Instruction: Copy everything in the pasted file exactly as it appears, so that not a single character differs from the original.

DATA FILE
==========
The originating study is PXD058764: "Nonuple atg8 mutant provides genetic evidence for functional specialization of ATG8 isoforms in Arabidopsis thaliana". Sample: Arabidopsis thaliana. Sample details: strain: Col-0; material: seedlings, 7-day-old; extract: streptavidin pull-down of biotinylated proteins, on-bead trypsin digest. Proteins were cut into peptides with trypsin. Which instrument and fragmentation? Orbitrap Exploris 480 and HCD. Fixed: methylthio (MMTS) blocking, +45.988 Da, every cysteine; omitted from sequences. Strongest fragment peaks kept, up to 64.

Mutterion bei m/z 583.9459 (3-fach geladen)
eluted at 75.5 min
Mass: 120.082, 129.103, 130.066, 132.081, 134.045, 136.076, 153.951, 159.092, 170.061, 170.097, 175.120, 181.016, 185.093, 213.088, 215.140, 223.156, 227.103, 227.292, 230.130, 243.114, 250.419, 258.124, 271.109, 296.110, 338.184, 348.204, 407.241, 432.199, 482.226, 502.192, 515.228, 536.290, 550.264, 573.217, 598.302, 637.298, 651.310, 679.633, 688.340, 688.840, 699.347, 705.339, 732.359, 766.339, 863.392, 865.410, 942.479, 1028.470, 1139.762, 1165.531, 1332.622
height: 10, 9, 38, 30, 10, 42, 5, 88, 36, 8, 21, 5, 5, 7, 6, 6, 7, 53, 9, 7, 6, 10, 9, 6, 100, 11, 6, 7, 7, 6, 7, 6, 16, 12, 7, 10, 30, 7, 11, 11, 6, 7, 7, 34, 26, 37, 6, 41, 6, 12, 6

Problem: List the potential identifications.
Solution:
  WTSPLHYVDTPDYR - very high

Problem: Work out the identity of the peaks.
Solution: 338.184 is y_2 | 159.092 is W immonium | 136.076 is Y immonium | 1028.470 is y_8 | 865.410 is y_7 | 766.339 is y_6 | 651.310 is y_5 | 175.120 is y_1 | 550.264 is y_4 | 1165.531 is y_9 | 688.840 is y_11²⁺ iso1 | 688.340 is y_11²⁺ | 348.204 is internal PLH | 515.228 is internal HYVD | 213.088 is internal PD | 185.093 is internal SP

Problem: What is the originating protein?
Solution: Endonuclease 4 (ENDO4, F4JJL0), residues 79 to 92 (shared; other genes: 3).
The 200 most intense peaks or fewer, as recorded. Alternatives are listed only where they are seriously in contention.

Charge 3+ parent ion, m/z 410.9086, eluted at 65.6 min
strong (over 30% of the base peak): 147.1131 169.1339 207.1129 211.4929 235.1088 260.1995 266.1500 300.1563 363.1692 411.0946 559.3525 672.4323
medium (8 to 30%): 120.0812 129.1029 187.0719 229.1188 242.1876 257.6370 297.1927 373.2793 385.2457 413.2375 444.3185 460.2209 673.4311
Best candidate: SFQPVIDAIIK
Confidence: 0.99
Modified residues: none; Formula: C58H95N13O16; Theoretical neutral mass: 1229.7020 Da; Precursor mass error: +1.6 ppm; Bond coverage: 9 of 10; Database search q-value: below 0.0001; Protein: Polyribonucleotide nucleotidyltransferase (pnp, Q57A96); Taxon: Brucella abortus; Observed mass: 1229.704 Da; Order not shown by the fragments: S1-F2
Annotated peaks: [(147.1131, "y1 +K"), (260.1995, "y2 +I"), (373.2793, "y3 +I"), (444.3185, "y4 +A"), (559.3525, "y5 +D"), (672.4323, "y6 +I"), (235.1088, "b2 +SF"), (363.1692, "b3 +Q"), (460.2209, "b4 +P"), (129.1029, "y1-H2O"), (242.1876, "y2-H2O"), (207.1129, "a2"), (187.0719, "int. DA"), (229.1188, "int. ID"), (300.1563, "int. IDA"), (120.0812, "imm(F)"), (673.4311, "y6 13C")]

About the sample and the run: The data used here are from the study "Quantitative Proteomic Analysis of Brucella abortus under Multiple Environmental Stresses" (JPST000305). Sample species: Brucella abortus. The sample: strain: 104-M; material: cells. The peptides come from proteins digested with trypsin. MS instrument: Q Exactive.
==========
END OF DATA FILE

The originating study is PXD058764: "Nonuple atg8 mutant provides genetic evidence for functional specialization of ATG8 isoforms in Arabidopsis thaliana". Sample: Arabidopsis thaliana. Sample details: strain: Col-0; material: seedlings, 7-day-old; extract: streptavidin pull-down of biotinylated proteins, on-bead trypsin digest. Proteins were cut into peptides with trypsin. Which instrument and fragmentation? Orbitrap Exploris 480 and HCD. Fixed: methylthio (MMTS) blocking, +45.988 Da, every cysteine; omitted from sequences. Strongest fragment peaks kept, up to 64.

Mutterion bei m/z 583.9459 (3-fach geladen)
eluted at 75.5 min
Mass: 120.082, 129.103, 130.066, 132.081, 134.045, 136.076, 153.951, 159.092, 170.061, 170.097, 175.120, 181.016, 185.093, 213.088, 215.140, 223.156, 227.103, 227.292, 230.130, 243.114, 250.419, 258.124, 271.109, 296.110, 338.184, 348.204, 407.241, 432.199, 482.226, 502.192, 515.228, 536.290, 550.264, 573.217, 598.302, 637.298, 651.310, 679.633, 688.340, 688.840, 699.347, 705.339, 732.359, 766.339, 863.392, 865.410, 942.479, 1028.470, 1139.762, 1165.531, 1332.622
height: 10, 9, 38, 30, 10, 42, 5, 88, 36, 8, 21, 5, 5, 7, 6, 6, 7, 53, 9, 7, 6, 10, 9, 6, 100, 11, 6, 7, 7, 6, 7, 6, 16, 12, 7, 10, 30, 7, 11, 11, 6, 7, 7, 34, 26, 37, 6, 41, 6, 12, 6

Problem: List the potential identifications.
Solution:
  WTSPLHYVDTPDYR - very high

Problem: Work out the identity of the peaks.
Solution: 338.184 is y_2 | 159.092 is W immonium | 136.076 is Y immonium | 1028.470 is y_8 | 865.410 is y_7 | 766.339 is y_6 | 651.310 is y_5 | 175.120 is y_1 | 550.264 is y_4 | 1165.531 is y_9 | 688.840 is y_11²⁺ iso1 | 688.340 is y_11²⁺ | 348.204 is internal PLH | 515.228 is internal HYVD | 213.088 is internal PD | 185.093 is internal SP

Problem: What is the originating protein?
Solution: Endonuclease 4 (ENDO4, F4JJL0), residues 79 to 92 (shared; other genes: 3).
The 200 most intense peaks or fewer, as recorded. Alternatives are listed only where they are seriously in contention.

Charge 3+ parent ion, m/z 410.9086, eluted at 65.6 min
strong (over 30% of the base peak): 147.1131 169.1339 207.1129 211.4929 235.1088 260.1995 266.1500 300.1563 363.1692 411.0946 559.3525 672.4323
medium (8 to 30%): 120.0812 129.1029 187.0719 229.1188 242.1876 257.6370 297.1927 373.2793 385.2457 413.2375 444.3185 460.2209 673.4311
Best candidate: SFQPVIDAIIK
Confidence: 0.99
Modified residues: none; Formula: C58H95N13O16; Theoretical neutral mass: 1229.7020 Da; Precursor mass error: +1.6 ppm; Bond coverage: 9 of 10; Database search q-value: below 0.0001; Protein: Polyribonucleotide nucleotidyltransferase (pnp, Q57A96); Taxon: Brucella abortus; Observed mass: 1229.704 Da; Order not shown by the fragments: S1-F2
Annotated peaks: [(147.1131, "y1 +K"), (260.1995, "y2 +I"), (373.2793, "y3 +I"), (444.3185, "y4 +A"), (559.3525, "y5 +D"), (672.4323, "y6 +I"), (235.1088, "b2 +SF"), (363.1692, "b3 +Q"), (460.2209, "b4 +P"), (129.1029, "y1-H2O"), (242.1876, "y2-H2O"), (207.1129, "a2"), (187.0719, "int. DA"), (229.1188, "int. ID"), (300.1563, "int. IDA"), (120.0812, "imm(F)"), (673.4311, "y6 13C")]

About the sample and the run: The data used here are from the study "Quantitative Proteomic Analysis of Brucella abortus under Multiple Environmental Stresses" (JPST000305). Sample species: Brucella abortus. The sample: strain: 104-M; material: cells. The peptides come from proteins digested with trypsin. MS instrument: Q Exactive.